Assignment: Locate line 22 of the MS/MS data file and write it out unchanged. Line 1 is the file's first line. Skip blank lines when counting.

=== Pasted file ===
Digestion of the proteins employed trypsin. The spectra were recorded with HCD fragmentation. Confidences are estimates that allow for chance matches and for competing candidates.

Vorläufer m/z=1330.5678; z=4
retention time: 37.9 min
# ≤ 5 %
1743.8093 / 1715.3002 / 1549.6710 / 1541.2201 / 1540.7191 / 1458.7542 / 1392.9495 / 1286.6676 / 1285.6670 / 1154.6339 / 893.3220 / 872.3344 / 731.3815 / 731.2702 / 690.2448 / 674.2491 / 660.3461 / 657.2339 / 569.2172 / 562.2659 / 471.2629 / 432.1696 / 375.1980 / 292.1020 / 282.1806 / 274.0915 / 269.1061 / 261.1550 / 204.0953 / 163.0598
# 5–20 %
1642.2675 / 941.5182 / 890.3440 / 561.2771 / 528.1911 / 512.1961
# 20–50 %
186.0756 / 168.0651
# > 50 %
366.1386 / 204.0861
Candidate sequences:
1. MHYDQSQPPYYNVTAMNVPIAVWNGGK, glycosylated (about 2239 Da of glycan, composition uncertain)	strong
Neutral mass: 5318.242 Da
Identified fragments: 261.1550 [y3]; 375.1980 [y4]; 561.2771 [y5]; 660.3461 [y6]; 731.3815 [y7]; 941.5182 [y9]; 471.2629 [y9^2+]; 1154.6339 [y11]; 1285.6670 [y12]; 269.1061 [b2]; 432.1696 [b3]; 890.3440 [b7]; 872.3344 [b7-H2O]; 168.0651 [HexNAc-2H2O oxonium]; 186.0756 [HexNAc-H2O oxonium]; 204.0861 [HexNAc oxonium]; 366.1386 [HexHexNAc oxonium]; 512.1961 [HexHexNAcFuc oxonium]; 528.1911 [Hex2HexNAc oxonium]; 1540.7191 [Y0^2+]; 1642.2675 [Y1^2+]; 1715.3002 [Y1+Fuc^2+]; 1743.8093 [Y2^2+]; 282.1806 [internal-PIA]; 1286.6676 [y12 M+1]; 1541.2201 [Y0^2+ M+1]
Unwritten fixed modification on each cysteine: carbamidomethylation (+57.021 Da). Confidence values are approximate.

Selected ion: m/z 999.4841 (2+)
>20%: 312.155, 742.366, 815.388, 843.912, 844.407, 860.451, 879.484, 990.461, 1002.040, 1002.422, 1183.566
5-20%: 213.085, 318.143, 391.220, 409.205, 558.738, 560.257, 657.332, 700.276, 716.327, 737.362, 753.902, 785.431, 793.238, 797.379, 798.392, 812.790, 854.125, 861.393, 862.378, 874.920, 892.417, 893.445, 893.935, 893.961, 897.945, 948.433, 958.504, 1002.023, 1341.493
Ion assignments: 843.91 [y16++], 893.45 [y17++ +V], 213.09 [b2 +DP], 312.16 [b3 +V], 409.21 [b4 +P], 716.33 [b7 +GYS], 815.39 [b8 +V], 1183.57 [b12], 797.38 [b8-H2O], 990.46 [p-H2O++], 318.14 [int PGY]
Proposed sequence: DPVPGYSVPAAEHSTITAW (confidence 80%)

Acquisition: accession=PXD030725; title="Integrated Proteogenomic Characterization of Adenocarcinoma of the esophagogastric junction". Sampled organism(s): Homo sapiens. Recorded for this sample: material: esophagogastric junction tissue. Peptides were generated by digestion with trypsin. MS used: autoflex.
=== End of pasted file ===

Acquisition: accession=PXD030725; title="Integrated Proteogenomic Characterization of Adenocarcinoma of the esophagogastric junction". Sampled organism(s): Homo sapiens. Recorded for this sample: material: esophagogastric junction tissue. Peptides were generated by digestion with trypsin. MS used: autoflex.